on 28 October 2013
First, the negatives. The book could have been a bit longer, it took me only a week to read it. Also, while I don't have a problem with Americans writing sequels to Austen, why oh why can't the authors make an effort by using British spellings if they have to go overboard on the flowery descriptive language (also a bit overdone)? This is the second Austen sequel I've read where I've been subjected to 'favor' 'color' and other Americanisms. Puts me right off!
As for the book itself, it's fitting that it tells Margaret's story as she grows up and enters society. She is the favourite of Mrs Jennings and her daughter Lady Middleton, whose children are always keen to have her around, and she becomes close with one of their guests, Lady Clare. Her sisters Elinor and Marianne are both happily married with their trials behind them, and although we see an insight into their new lives this is not overdone as this is all about Margaret now.
Willoughby doesn't come back to haunt Marianne, but he haunts Margaret because she fancied herself a little bit in love with him, too, and his actions have influenced her opinion in men somewhat. A bi-product of Willoughby's presence is the introduction of Colonel Brandon's ward Eliza and her young son, not there to make life uncomfortable for Marianne, who is fond of her, but to become a friend to Margaret. I was glad to see Mrs Ferrars coming back into Elinor's life as the old woman seems to have realised that, after settling her fortune irrevocably on her younger son Robert, she finds out he is wasting the fortune away. There's a certain satisfaction in thinking she's getting her just deserts. She makes an effort to get to know Elinor and her son Edward again - although they don't seem that keen. Knowing she can't settle back on Edward, her nephew enters the story, and the emphasis turns back to Margaret as he enters her life...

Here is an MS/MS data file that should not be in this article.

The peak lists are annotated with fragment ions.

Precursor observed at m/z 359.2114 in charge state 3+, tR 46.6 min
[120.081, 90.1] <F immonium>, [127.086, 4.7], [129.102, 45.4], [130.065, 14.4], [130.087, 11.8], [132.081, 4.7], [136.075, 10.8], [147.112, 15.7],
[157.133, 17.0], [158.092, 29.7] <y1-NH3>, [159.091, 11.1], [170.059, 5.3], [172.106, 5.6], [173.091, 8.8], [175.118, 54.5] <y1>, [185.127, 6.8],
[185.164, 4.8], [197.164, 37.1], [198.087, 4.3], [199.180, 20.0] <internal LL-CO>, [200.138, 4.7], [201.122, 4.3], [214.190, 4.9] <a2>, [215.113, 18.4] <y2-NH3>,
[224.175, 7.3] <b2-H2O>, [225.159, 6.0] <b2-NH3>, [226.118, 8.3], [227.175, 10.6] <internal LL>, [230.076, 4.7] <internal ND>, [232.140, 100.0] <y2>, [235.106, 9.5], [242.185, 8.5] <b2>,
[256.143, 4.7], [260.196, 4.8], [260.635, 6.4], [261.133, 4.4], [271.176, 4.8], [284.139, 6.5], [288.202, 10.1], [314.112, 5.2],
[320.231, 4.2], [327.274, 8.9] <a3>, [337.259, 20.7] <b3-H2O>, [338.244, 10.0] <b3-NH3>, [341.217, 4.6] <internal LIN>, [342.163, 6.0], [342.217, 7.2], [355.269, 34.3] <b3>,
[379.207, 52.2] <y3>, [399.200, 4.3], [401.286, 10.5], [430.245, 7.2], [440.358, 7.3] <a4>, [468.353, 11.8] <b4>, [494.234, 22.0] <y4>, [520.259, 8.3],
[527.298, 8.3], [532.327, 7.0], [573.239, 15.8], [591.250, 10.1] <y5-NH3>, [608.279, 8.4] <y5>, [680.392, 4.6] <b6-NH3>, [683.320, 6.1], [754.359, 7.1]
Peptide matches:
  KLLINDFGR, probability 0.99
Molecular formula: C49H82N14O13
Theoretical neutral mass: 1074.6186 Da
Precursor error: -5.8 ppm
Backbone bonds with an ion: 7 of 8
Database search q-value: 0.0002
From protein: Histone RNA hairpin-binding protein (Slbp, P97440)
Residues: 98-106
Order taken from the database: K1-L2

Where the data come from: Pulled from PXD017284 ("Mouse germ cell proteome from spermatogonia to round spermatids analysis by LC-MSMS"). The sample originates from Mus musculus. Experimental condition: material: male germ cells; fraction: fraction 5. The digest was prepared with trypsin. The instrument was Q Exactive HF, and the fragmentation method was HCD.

On the whole I enjoyed this book and would recommend it to anyone who likes sequels to the classics.
on 2 December 2013
Brilliant book - almost as good as Sense & Sensibility; author references Sandition (I haven't read it, but I sort of know what it's about...people going to stay by the sea for their health), and I did look at how the book started. Is interesting to see what happens to Margaret, the youngest sister, and how her having had a crush on Willoughgy and feeling upset when he turned out to be such a total swine. Jane Austen never suggested she had a massive crush on him; Julia Barrett thought of that to explain Margaret's wariness of a guy she meets and is attracted to. She was hurt by Willoughy and knowing how ill Marianne was after he broke her heart, she saw at a young age how damaging falling in love with the wrong person can be.